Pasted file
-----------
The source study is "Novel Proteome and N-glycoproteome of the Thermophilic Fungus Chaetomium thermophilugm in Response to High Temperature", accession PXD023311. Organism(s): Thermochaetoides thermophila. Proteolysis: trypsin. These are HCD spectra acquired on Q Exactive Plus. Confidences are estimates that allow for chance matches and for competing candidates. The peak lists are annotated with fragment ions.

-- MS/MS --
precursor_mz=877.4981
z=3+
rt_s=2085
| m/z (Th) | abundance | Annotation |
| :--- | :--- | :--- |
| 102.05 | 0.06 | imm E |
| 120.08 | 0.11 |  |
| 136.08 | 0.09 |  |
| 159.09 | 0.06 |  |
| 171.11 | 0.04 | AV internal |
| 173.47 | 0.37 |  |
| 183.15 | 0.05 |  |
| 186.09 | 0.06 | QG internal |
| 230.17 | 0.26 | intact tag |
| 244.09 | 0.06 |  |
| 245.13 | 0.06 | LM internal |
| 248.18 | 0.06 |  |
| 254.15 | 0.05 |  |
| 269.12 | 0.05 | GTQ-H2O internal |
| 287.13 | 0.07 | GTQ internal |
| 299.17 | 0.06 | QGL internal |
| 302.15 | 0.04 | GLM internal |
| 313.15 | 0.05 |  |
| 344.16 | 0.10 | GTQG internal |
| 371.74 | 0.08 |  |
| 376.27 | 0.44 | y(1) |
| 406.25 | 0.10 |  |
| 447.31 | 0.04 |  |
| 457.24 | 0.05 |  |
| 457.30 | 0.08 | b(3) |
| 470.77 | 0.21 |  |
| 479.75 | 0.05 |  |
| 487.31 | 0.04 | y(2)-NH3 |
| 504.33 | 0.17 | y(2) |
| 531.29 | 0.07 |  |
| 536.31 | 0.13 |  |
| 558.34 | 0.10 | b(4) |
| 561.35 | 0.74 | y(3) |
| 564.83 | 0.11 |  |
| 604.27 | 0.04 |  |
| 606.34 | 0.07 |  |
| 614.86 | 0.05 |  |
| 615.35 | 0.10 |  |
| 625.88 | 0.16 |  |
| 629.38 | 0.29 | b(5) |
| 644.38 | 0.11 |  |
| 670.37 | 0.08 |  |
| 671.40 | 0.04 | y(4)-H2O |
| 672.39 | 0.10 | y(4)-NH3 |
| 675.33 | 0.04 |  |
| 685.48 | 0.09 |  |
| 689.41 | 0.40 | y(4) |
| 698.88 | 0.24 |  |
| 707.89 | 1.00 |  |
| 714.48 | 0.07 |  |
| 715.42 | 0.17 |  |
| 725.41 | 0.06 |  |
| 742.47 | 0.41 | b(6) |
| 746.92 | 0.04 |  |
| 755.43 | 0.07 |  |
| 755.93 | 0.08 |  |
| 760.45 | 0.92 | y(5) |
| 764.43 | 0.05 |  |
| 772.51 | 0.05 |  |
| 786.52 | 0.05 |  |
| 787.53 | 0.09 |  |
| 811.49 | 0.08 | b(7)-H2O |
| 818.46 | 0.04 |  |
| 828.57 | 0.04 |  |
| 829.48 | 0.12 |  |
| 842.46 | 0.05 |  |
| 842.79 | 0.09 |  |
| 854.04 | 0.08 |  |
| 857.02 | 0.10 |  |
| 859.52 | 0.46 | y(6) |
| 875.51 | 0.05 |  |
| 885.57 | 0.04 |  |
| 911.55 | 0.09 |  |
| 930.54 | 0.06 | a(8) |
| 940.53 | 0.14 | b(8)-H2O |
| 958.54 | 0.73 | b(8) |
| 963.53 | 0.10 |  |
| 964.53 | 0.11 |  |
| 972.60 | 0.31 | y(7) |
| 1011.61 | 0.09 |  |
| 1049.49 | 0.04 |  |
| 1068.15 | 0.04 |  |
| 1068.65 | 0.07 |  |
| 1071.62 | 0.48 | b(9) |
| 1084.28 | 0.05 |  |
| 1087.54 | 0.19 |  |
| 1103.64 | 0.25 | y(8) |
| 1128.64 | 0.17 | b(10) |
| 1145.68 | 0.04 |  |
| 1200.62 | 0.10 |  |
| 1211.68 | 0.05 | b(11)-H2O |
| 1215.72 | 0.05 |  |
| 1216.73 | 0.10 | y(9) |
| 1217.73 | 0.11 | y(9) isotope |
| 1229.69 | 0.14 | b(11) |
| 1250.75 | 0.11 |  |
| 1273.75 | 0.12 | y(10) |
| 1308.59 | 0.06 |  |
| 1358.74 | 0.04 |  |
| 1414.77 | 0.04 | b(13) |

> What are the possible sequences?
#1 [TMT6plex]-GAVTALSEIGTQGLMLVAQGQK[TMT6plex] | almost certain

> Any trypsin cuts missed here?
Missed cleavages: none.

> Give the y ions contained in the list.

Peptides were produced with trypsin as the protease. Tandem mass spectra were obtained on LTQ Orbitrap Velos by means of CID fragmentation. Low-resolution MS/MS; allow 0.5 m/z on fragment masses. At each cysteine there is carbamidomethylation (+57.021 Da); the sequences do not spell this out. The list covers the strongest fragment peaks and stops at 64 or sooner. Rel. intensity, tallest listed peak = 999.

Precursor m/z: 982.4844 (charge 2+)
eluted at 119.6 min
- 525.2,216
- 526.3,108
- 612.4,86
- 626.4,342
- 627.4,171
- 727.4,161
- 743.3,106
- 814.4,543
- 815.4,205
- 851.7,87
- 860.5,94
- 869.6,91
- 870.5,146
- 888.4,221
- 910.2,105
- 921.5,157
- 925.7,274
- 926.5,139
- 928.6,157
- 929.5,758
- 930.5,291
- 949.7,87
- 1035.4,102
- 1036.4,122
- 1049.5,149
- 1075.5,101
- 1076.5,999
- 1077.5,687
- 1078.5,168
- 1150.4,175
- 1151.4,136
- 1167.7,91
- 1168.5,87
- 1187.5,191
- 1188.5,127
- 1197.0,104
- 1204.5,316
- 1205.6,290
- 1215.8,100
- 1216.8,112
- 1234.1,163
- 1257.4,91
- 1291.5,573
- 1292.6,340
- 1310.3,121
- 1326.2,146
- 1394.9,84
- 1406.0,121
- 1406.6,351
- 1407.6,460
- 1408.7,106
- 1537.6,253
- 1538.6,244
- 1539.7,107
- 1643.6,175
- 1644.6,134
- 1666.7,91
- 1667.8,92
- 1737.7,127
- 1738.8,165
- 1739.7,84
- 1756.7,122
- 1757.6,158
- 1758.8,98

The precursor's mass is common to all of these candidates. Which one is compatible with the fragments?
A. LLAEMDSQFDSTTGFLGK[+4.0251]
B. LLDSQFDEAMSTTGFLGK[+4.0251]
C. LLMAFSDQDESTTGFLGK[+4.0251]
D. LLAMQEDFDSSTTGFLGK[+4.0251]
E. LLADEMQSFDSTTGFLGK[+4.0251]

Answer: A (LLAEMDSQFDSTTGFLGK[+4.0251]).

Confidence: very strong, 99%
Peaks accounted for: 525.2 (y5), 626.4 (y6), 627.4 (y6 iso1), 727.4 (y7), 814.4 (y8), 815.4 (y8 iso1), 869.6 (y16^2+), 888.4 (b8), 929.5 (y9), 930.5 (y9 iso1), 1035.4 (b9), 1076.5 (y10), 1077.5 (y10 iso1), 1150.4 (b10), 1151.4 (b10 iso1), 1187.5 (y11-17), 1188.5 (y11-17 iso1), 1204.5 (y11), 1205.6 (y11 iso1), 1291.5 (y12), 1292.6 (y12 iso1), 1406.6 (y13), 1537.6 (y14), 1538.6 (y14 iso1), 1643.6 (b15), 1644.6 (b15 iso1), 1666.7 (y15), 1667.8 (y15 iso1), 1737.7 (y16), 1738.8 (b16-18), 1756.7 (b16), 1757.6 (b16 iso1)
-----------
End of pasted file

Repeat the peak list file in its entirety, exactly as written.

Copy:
The source study is "Novel Proteome and N-glycoproteome of the Thermophilic Fungus Chaetomium thermophilugm in Response to High Temperature", accession PXD023311. Organism(s): Thermochaetoides thermophila. Proteolysis: trypsin. These are HCD spectra acquired on Q Exactive Plus. Confidences are estimates that allow for chance matches and for competing candidates. The peak lists are annotated with fragment ions.

-- MS/MS --
precursor_mz=877.4981
z=3+
rt_s=2085
| m/z (Th) | abundance | Annotation |
| :--- | :--- | :--- |
| 102.05 | 0.06 | imm E |
| 120.08 | 0.11 |  |
| 136.08 | 0.09 |  |
| 159.09 | 0.06 |  |
| 171.11 | 0.04 | AV internal |
| 173.47 | 0.37 |  |
| 183.15 | 0.05 |  |
| 186.09 | 0.06 | QG internal |
| 230.17 | 0.26 | intact tag |
| 244.09 | 0.06 |  |
| 245.13 | 0.06 | LM internal |
| 248.18 | 0.06 |  |
| 254.15 | 0.05 |  |
| 269.12 | 0.05 | GTQ-H2O internal |
| 287.13 | 0.07 | GTQ internal |
| 299.17 | 0.06 | QGL internal |
| 302.15 | 0.04 | GLM internal |
| 313.15 | 0.05 |  |
| 344.16 | 0.10 | GTQG internal |
| 371.74 | 0.08 |  |
| 376.27 | 0.44 | y(1) |
| 406.25 | 0.10 |  |
| 447.31 | 0.04 |  |
| 457.24 | 0.05 |  |
| 457.30 | 0.08 | b(3) |
| 470.77 | 0.21 |  |
| 479.75 | 0.05 |  |
| 487.31 | 0.04 | y(2)-NH3 |
| 504.33 | 0.17 | y(2) |
| 531.29 | 0.07 |  |
| 536.31 | 0.13 |  |
| 558.34 | 0.10 | b(4) |
| 561.35 | 0.74 | y(3) |
| 564.83 | 0.11 |  |
| 604.27 | 0.04 |  |
| 606.34 | 0.07 |  |
| 614.86 | 0.05 |  |
| 615.35 | 0.10 |  |
| 625.88 | 0.16 |  |
| 629.38 | 0.29 | b(5) |
| 644.38 | 0.11 |  |
| 670.37 | 0.08 |  |
| 671.40 | 0.04 | y(4)-H2O |
| 672.39 | 0.10 | y(4)-NH3 |
| 675.33 | 0.04 |  |
| 685.48 | 0.09 |  |
| 689.41 | 0.40 | y(4) |
| 698.88 | 0.24 |  |
| 707.89 | 1.00 |  |
| 714.48 | 0.07 |  |
| 715.42 | 0.17 |  |
| 725.41 | 0.06 |  |
| 742.47 | 0.41 | b(6) |
| 746.92 | 0.04 |  |
| 755.43 | 0.07 |  |
| 755.93 | 0.08 |  |
| 760.45 | 0.92 | y(5) |
| 764.43 | 0.05 |  |
| 772.51 | 0.05 |  |
| 786.52 | 0.05 |  |
| 787.53 | 0.09 |  |
| 811.49 | 0.08 | b(7)-H2O |
| 818.46 | 0.04 |  |
| 828.57 | 0.04 |  |
| 829.48 | 0.12 |  |
| 842.46 | 0.05 |  |
| 842.79 | 0.09 |  |
| 854.04 | 0.08 |  |
| 857.02 | 0.10 |  |
| 859.52 | 0.46 | y(6) |
| 875.51 | 0.05 |  |
| 885.57 | 0.04 |  |
| 911.55 | 0.09 |  |
| 930.54 | 0.06 | a(8) |
| 940.53 | 0.14 | b(8)-H2O |
| 958.54 | 0.73 | b(8) |
| 963.53 | 0.10 |  |
| 964.53 | 0.11 |  |
| 972.60 | 0.31 | y(7) |
| 1011.61 | 0.09 |  |
| 1049.49 | 0.04 |  |
| 1068.15 | 0.04 |  |
| 1068.65 | 0.07 |  |
| 1071.62 | 0.48 | b(9) |
| 1084.28 | 0.05 |  |
| 1087.54 | 0.19 |  |
| 1103.64 | 0.25 | y(8) |
| 1128.64 | 0.17 | b(10) |
| 1145.68 | 0.04 |  |
| 1200.62 | 0.10 |  |
| 1211.68 | 0.05 | b(11)-H2O |
| 1215.72 | 0.05 |  |
| 1216.73 | 0.10 | y(9) |
| 1217.73 | 0.11 | y(9) isotope |
| 1229.69 | 0.14 | b(11) |
| 1250.75 | 0.11 |  |
| 1273.75 | 0.12 | y(10) |
| 1308.59 | 0.06 |  |
| 1358.74 | 0.04 |  |
| 1414.77 | 0.04 | b(13) |

> What are the possible sequences?
#1 [TMT6plex]-GAVTALSEIGTQGLMLVAQGQK[TMT6plex] | almost certain

> Any trypsin cuts missed here?
Missed cleavages: none.

> Give the y ions contained in the list.

Peptides were produced with trypsin as the protease. Tandem mass spectra were obtained on LTQ Orbitrap Velos by means of CID fragmentation. Low-resolution MS/MS; allow 0.5 m/z on fragment masses. At each cysteine there is carbamidomethylation (+57.021 Da); the sequences do not spell this out. The list covers the strongest fragment peaks and stops at 64 or sooner. Rel. intensity, tallest listed peak = 999.

Precursor m/z: 982.4844 (charge 2+)
eluted at 119.6 min
- 525.2,216
- 526.3,108
- 612.4,86
- 626.4,342
- 627.4,171
- 727.4,161
- 743.3,106
- 814.4,543
- 815.4,205
- 851.7,87
- 860.5,94
- 869.6,91
- 870.5,146
- 888.4,221
- 910.2,105
- 921.5,157
- 925.7,274
- 926.5,139
- 928.6,157
- 929.5,758
- 930.5,291
- 949.7,87
- 1035.4,102
- 1036.4,122
- 1049.5,149
- 1075.5,101
- 1076.5,999
- 1077.5,687
- 1078.5,168
- 1150.4,175
- 1151.4,136
- 1167.7,91
- 1168.5,87
- 1187.5,191
- 1188.5,127
- 1197.0,104
- 1204.5,316
- 1205.6,290
- 1215.8,100
- 1216.8,112
- 1234.1,163
- 1257.4,91
- 1291.5,573
- 1292.6,340
- 1310.3,121
- 1326.2,146
- 1394.9,84
- 1406.0,121
- 1406.6,351
- 1407.6,460
- 1408.7,106
- 1537.6,253
- 1538.6,244
- 1539.7,107
- 1643.6,175
- 1644.6,134
- 1666.7,91
- 1667.8,92
- 1737.7,127
- 1738.8,165
- 1739.7,84
- 1756.7,122
- 1757.6,158
- 1758.8,98

The precursor's mass is common to all of these candidates. Which one is compatible with the fragments?
A. LLAEMDSQFDSTTGFLGK[+4.0251]
B. LLDSQFDEAMSTTGFLGK[+4.0251]
C. LLMAFSDQDESTTGFLGK[+4.0251]
D. LLAMQEDFDSSTTGFLGK[+4.0251]
E. LLADEMQSFDSTTGFLGK[+4.0251]

Answer: A (LLAEMDSQFDSTTGFLGK[+4.0251]).

Confidence: very strong, 99%
Peaks accounted for: 525.2 (y5), 626.4 (y6), 627.4 (y6 iso1), 727.4 (y7), 814.4 (y8), 815.4 (y8 iso1), 869.6 (y16^2+), 888.4 (b8), 929.5 (y9), 930.5 (y9 iso1), 1035.4 (b9), 1076.5 (y10), 1077.5 (y10 iso1), 1150.4 (b10), 1151.4 (b10 iso1), 1187.5 (y11-17), 1188.5 (y11-17 iso1), 1204.5 (y11), 1205.6 (y11 iso1), 1291.5 (y12), 1292.6 (y12 iso1), 1406.6 (y13), 1537.6 (y14), 1538.6 (y14 iso1), 1643.6 (b15), 1644.6 (b15 iso1), 1666.7 (y15), 1667.8 (y15 iso1), 1737.7 (y16), 1738.8 (b16-18), 1756.7 (b16), 1757.6 (b16 iso1)